Question: Does buying and selling an ETF impact on the price of the stocks inside it?
AZ: The market price of stocks is determined by supply and demand. ETFs represent less than 5% of the world’s equity market and less than 2% in Australia. To date ETFs have not been observed to influence the price of stocks however if an ETF was large enough, then buying and selling within the fund could influence supply and demand and ultimately the price of a stock.
Question: When investing in overseas market ETFs is it important to hedge the currency exchange risks - if so, how do you do it?
AZ: ETFs are either currency hedged or not. Currency hedged ETFs remove the risk of currency fluctuations within the ETF itself and there is no additional work for investors. The decision to hedge or not is yours to make as ETFs are simply building blocks for your portfolio.
Question: Don't ETFs go up less in value, compared to a single stock?
AZ: An ETF is comprised of a diversified basket securities e.g. stocks or bonds. If the basket of stocks were to increase in aggregate by 1%, you should expect the value of the ETF to increase by the same amount less any fees.
Comparing a diversified ETF to one single stock is a poor comparison as you are not comparing apples with apples. A single stock could rise more than an ETF and can certainly fall more than an ETF.
Question: Do ETFs have dividends or are their sole purposes to just be traded?
AZ: If an ETF holds securities that pay dividends or coupons, you should expect the ETF to pass these through to investors in the form of distributions. ETFs can be used for both regular income and trading.
Question: Do ETFs keep the franking credits?
AZ: No, ETFs pay distributions and associated franking credits are passed through to unit holders. The amount of franking credits (if any) are stated in annual tax statements sent by ETF issuers to investors.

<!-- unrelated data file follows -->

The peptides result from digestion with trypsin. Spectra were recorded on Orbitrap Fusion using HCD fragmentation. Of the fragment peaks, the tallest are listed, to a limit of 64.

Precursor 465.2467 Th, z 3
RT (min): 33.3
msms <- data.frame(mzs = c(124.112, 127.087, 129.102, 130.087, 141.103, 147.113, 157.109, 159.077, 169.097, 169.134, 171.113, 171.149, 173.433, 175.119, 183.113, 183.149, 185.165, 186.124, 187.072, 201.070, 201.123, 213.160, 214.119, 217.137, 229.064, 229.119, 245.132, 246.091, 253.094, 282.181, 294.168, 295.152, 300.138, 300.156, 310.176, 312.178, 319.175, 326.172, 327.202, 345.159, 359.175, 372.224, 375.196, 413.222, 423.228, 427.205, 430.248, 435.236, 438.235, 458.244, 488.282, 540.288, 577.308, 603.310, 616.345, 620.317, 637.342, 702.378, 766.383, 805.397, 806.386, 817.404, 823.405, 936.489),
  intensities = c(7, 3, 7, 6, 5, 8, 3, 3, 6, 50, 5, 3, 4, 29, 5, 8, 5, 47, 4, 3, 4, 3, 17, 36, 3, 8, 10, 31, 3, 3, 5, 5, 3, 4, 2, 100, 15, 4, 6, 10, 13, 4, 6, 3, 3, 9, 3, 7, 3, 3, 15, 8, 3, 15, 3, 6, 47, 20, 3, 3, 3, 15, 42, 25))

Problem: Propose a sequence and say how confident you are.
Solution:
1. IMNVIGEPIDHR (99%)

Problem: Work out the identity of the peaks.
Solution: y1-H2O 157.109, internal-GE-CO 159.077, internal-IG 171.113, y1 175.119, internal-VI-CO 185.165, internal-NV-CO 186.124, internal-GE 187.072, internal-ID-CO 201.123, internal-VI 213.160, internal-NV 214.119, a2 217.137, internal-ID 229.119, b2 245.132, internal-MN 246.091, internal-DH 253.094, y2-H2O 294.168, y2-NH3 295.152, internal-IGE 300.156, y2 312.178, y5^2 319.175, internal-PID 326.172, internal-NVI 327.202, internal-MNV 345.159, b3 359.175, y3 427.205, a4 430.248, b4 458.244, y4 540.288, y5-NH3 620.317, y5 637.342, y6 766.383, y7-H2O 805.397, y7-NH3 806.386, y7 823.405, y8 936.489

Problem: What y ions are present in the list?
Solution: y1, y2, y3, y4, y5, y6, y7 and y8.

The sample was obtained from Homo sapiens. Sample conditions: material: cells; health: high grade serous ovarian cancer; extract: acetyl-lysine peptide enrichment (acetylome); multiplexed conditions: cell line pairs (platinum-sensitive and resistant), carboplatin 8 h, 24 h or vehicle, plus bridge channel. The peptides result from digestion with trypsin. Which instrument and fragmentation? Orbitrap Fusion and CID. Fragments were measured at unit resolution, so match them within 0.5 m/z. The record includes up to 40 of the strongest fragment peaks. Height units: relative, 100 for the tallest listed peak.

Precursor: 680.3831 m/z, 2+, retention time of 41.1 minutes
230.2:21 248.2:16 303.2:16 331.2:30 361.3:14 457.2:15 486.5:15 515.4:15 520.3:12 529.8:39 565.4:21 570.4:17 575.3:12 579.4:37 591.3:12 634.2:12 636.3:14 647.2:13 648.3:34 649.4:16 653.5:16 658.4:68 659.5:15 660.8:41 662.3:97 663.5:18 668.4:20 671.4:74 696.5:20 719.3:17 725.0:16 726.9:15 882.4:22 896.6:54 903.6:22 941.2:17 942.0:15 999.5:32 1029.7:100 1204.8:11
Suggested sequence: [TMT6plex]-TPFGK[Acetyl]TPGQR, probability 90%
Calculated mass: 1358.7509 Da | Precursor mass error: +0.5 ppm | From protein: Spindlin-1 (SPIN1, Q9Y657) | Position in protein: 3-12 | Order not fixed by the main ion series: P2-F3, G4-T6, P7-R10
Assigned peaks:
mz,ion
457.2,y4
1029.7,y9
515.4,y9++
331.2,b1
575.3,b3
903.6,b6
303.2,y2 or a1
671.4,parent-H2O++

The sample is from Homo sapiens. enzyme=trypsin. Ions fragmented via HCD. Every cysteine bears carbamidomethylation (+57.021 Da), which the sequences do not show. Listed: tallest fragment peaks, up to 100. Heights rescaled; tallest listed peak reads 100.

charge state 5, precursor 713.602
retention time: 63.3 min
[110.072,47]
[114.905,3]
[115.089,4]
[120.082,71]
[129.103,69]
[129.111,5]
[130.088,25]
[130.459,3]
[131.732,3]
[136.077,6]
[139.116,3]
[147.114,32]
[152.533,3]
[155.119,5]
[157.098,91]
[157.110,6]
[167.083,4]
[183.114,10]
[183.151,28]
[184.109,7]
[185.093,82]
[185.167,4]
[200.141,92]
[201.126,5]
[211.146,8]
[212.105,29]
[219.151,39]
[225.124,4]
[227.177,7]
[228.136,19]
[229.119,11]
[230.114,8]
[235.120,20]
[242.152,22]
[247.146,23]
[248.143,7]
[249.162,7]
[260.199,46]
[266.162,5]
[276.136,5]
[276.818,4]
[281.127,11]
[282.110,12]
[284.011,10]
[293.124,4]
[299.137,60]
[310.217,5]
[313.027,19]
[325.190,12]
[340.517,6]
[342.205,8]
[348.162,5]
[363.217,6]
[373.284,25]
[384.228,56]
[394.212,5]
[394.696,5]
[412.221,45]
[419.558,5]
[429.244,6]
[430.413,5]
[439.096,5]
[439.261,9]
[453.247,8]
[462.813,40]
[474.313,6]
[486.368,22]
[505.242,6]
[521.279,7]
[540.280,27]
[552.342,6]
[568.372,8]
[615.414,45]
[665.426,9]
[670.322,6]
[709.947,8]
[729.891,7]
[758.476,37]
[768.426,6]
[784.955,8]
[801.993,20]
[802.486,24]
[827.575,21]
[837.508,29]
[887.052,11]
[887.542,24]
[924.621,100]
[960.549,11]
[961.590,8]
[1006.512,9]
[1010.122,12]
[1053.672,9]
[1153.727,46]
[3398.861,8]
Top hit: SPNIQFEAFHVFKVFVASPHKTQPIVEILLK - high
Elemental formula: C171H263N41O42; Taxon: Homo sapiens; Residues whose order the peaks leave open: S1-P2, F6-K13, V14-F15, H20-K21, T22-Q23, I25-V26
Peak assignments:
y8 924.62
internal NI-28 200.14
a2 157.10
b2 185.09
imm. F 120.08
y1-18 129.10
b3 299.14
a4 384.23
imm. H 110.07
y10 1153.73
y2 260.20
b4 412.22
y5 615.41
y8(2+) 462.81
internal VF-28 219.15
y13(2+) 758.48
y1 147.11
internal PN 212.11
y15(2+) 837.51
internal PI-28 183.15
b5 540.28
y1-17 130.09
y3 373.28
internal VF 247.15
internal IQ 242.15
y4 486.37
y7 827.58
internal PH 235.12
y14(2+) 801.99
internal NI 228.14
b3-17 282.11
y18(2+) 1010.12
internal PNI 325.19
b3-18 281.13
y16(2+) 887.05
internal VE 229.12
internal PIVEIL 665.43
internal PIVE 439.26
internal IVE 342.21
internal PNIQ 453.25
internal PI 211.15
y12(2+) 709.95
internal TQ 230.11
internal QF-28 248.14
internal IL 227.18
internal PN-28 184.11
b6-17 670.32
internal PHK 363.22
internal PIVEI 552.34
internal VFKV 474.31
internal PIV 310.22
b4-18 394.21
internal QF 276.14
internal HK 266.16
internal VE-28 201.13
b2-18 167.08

Question: With the daily holdings disclosure, are they updated intraday in the iShares/BlackRock website or is it just the prior day’s end of day holdings are disclosed?
AZ: Portfolio holdings are updated once per day via the iShares website. These can be downloaded or viewed at any time by investors.
Question: When buying an ETF through iShares for let's say S&P 500 exposure, what are the effects of the currency on this investments? Are there hedged options and if so how is this hedging done?
AZ: IVV – iShares S&P 500 ETF tracks the S&P 500 index and is unhedged meaning investors are exposed to the impact of currency.
IHVV – iShares S&P 500 AUD Hedged ETF is the equivalent currency hedged ETF. Hedging is implemented by the portfolio management team using currency forward contacts.
Question: Is there a Korean ETF which includes Samsung?
AZ: Yes, at the time of writing IKO – iShares MSCI South Korea ETF holds Samsung with a weight of 23.78% (as at 11 May 2018).
Question: Does iShares have an ETF that tries to outperform an index? If not, why?
AZ: Smart beta ETFs are designed to seek outperformance or reduce risk. In Australia, we offer two smart beta ETFs that seek factor-driven outperformance over the long term. They are:
Question: So if you use the iShares Core Builder, do you have to buy the ETFs on nabtrade?
AZ: iShares ETFs are ASX listed so they can be purchased or sold through any broker.
Question: If I buy an iShares ETF through nabtrade, do I pay commission to nabtrade as well as Blackrock?
AZ: There are no commissions paid to BlackRock. The only fee charged by BlackRock is the investment management fee.
Thank you again to everyone who attended the webinar and I hope I’ve demystified the world of ETFs for you. nabtrade and iShares are planning more ETF webinars in the future and I hope to see you there.
Alex Zaika is Director and Head of Wealth for iShares Australia. His responsibilities include helping private client advisers build better investment portfolios with iShares and supporting the iShares distribution efforts nationally.
Alex joined the firm in August 2015 from Barclays Capital where he helped institutional investors with hedging and smart beta solutions. He holds a Master in Applied Finance, Diploma in Financial Planning and is an Accredited Derivatives Adviser.